The three-judge panel that issued the decision being challenged by the state reviewed and denied the motion for en banc reconsideration, based on its finding that the police searches in the three “conflict” cases cited by the state were materially different from the search of Forrest, and therefore there was no intra-district conflict between the court’s decisions  justifying an en banc review.

The state sought Supreme Court review of the Tenth District’s denial of its motion for en banc review, alleging several substantive legal errors and also asserting that the Tenth District had violated App.R. 26(A)(2) by failing to have all eight judges of the court consider and vote on that motion.  The court agreed to hear arguments only on the procedural question of whether a motion for en banc review of a three-member panel’s decision must be considered and voted on by all members of a court of appeals.

Attorneys for the state contend that under the plain language of App.R. 26(A)(2), “a majority of the en banc court” must determine whether or not to grant en banc review of one of the court’s decisions. 
They argue that the whole purpose of en banc review is to prevent confusion and uneven application of the law in an appellate district by obtaining a consensus of the entire court on legal issues that have been decided differently by different three-judge panels. They also assert that allowing the same three-judge panel that issued a decision to determine whether that decision is in conflict with prior rulings of the court, as the Tenth District did in this case, results in a built-in bias against a finding of conflict because those judges have a vested interest in not exposing their rulings to criticism and possible reversal by their colleagues.  

Attorneys for Forrest respond that App.R. 26(A)(2) does not mandate that all members of a court of appeals must participate in the analysis of motions alleging intra-district conflicts, but instead uses permissive language to indicate that, where a conflict has been identified, “a majority of the en banc court may order that an appeal or other proceeding be considered en banc.” From a practical point of view, they argue that eight of the state’s 12 district courts of appeals consist of only four or five judges -- which means that in those districts, as a matter of simple mathematics, a 3-0 vote by the panel that decided a challenged case to deny en banc review already constitutes “a majority of the court en banc,” and therefore renders the involvement of the other district judge or judges in such decisions a complete waste of time and judicial resources.

They also point out that in the absence of evidence to the contrary, courts are required to presume that a judge will “fairly and impartially consider all matters that come before him,” and urge the court to reject the prosecutor’s implication that the three judges who decide an appeal will thereafter become so biased that they cannot be trusted to make an honest and objective evaluation of alleged conflicts between that decision and other cases decided in their district.

Contacts
Representing the state and Franklin County prosecutor’s office: Steven L. Taylor, 614.525.3555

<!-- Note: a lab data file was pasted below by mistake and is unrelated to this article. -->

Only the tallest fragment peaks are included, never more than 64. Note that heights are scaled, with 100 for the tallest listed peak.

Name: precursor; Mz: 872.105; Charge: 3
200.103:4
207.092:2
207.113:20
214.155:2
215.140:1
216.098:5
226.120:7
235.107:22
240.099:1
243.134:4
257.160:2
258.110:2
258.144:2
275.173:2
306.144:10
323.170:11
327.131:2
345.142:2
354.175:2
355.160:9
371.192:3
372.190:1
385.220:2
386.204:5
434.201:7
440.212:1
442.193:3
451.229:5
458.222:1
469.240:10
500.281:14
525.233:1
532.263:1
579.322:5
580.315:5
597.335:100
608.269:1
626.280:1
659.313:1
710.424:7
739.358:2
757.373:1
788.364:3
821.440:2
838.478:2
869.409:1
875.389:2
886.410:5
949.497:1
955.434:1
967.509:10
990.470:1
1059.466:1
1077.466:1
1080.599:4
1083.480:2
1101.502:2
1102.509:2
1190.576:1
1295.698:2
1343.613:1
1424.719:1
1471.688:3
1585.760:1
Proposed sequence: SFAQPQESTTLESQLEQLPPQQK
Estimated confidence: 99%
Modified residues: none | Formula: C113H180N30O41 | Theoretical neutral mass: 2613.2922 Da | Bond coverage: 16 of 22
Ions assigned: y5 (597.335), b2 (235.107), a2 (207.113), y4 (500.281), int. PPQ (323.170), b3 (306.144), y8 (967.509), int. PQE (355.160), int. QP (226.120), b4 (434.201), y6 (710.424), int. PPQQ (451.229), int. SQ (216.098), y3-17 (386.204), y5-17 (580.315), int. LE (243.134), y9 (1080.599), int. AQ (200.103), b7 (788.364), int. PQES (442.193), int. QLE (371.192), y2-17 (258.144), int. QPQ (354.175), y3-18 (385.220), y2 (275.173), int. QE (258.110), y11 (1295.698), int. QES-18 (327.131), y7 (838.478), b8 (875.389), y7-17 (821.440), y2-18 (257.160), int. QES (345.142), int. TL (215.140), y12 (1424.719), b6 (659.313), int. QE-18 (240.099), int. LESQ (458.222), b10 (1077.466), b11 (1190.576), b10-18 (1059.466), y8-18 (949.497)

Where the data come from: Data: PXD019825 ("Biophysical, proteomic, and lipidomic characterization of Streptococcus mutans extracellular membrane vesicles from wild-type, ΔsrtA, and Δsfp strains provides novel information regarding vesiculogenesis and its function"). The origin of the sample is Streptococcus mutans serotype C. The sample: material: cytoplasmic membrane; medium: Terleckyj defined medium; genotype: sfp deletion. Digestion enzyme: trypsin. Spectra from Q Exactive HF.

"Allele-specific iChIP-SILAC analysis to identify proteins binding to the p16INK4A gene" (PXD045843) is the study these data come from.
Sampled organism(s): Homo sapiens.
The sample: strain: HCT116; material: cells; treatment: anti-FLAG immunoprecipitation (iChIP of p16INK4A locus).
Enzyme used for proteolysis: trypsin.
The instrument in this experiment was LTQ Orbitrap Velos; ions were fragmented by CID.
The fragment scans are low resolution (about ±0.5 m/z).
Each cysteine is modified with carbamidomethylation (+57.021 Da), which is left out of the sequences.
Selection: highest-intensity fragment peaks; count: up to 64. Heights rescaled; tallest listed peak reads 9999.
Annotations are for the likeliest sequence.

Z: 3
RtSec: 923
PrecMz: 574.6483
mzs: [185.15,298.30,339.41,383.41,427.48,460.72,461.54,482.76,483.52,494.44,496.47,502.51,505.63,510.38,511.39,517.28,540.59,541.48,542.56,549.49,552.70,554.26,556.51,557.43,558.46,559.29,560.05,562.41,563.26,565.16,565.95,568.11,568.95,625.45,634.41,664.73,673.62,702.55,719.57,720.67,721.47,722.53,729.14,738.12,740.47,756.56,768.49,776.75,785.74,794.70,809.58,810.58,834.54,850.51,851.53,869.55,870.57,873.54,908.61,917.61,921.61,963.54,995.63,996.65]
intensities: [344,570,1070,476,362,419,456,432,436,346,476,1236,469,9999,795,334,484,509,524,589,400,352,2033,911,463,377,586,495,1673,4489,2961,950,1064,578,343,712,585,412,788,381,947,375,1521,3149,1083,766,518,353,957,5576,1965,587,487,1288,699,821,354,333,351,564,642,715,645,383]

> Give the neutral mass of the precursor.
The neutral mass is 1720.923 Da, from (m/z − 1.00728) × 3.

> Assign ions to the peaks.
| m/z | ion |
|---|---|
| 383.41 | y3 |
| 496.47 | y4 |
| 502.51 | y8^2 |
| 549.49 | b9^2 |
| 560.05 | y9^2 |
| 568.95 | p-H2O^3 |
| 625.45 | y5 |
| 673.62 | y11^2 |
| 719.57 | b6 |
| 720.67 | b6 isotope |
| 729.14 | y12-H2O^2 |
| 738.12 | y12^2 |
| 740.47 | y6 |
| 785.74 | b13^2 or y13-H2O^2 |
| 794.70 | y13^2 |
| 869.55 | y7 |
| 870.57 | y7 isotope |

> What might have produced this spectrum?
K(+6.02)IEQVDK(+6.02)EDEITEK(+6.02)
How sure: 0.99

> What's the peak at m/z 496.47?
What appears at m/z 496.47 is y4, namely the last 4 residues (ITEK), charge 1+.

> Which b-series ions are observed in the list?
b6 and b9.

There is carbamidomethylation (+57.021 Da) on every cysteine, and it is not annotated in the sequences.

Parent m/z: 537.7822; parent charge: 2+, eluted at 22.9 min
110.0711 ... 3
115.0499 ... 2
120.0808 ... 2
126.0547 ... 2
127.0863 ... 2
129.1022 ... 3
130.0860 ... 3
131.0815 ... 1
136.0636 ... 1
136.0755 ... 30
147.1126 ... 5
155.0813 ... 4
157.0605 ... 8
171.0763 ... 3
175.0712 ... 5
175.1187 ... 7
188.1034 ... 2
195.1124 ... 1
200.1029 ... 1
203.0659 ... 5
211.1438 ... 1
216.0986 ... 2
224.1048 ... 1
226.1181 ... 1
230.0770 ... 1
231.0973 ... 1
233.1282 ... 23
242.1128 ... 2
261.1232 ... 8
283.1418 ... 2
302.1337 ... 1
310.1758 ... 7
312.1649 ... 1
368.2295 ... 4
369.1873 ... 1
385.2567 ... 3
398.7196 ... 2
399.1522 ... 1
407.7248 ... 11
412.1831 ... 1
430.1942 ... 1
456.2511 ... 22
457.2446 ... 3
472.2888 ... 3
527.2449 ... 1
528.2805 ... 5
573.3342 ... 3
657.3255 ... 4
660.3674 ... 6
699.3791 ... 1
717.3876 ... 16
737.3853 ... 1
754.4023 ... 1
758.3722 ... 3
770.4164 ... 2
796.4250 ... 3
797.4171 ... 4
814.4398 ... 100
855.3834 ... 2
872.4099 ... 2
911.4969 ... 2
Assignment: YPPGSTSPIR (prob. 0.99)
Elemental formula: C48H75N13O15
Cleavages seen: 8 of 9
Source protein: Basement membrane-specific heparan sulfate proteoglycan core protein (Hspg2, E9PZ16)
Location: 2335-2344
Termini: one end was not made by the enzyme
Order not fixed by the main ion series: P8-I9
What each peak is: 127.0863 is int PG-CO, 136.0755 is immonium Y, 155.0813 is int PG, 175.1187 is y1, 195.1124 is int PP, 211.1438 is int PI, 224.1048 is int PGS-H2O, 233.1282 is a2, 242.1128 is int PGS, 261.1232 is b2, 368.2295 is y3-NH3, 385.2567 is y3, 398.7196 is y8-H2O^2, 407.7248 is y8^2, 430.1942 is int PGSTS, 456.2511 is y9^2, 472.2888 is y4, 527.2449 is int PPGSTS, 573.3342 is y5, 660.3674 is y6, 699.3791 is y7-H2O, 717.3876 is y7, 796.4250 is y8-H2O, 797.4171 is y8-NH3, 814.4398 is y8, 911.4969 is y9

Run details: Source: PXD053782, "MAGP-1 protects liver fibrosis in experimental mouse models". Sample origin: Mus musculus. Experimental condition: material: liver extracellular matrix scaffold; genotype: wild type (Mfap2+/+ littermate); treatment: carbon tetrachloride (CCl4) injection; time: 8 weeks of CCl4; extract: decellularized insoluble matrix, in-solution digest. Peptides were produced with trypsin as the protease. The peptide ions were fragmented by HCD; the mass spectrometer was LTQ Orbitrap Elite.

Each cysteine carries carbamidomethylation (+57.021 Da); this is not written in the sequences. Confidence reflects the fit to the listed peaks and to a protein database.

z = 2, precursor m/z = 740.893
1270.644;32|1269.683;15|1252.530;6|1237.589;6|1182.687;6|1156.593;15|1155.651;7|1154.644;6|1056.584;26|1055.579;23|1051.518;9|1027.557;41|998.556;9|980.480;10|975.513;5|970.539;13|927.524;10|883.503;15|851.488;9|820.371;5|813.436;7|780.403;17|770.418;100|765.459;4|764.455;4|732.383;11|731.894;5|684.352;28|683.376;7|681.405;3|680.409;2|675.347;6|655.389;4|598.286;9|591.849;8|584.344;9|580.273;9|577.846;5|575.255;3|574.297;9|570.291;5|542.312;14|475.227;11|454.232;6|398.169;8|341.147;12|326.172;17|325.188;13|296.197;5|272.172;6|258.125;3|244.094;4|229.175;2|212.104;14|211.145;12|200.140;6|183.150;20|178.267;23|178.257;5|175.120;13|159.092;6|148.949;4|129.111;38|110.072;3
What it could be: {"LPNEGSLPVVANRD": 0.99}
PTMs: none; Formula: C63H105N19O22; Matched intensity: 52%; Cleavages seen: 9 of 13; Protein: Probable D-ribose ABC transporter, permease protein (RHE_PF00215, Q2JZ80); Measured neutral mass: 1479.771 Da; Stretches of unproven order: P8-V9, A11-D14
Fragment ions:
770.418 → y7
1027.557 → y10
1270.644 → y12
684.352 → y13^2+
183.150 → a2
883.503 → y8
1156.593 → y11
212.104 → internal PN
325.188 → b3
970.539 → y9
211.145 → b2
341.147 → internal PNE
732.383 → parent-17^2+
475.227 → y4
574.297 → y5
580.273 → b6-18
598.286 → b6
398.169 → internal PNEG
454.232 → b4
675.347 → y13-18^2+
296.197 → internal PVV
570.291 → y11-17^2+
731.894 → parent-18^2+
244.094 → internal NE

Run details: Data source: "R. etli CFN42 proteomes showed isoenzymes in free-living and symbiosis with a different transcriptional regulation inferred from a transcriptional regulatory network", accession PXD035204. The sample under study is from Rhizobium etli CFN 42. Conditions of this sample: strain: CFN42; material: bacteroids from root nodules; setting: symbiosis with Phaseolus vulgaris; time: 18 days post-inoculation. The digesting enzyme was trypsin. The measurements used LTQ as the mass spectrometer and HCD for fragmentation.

Representing Al E. Forest: Stephen E. Hardwick, 614.466.5394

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Does Party’s Waiver of Medical Records Privilege in Suit She Filed Also Waive Privilege of Those Records In a Different Case?

Where New Suit Was Not Filed by Party Asserting Privilege, But Is Based on Same Incident

Todd L. Leopold, et al. v. Ace Doran Hauling & Rigging Co., et al., Case no. 2012-0438
Eighth District Court of Appeals (Cuyahoga County)

ISSUE: When a party involved in a multi-car auto accident waived the privilege of her confidential medical records by filing a personal injury lawsuit against another party involved in the accident, but later dismissed that lawsuit,  may the defendant in the dismissed action later make use of confidential information from the disclosed medical records in a different lawsuit, not filed by the party asserting the privilege, that is based on the same accident? 

BACKGROUND:  In this case, the court is asked to determine whether a waiver of confidentiality of medical records by the plaintiff in one lawsuit also waives the confidentiality of those records in a different lawsuit filed by a different party but arising from the same events.

In March 2008, a car driven by Danielle Laurence, a delivery van driven by Todd Leopold and a semi tractor-trailer owned by Ace Doran Hauling Co. were involved in a multi-vehicle crash on I-90 in Cleveland.  Later that year, Lawrence filed a personal injury lawsuit against Ace seeking recovery for injuries she allegedly suffered when her vehicle was struck from the rear by Leopold’s van, which had been rear-ended by Ace’s truck. Because she initiated a lawsuit alleging physical injuries, Laurence was required by state evidence rules to disclose to Ace’s attorneys otherwise confidential  information including statements she made to emergency room staff in the course of receiving medical treatment on the day of the accident. Laurence did not file any of her medical records with the court.  In April 2009 she dismissed her suit against Ace, and did not refile it within the statutory time limit for doing so.

In 2010, Leopold and his wife filed suit against multiple other parties involved in the I-90 crash.  Their complaint named both Laurence and Ace as defendants.  During pretrial deposition of witnesses in that case, over objections by Laurence’s attorney, attorneys for Ace made repeated references to Laurence’s statements to emergency room personnel at the time they treated Laurence on the day of the accident, including a statement by Laurence indicating that she thought she might have struck the car in front of her before her car was struck from the rear.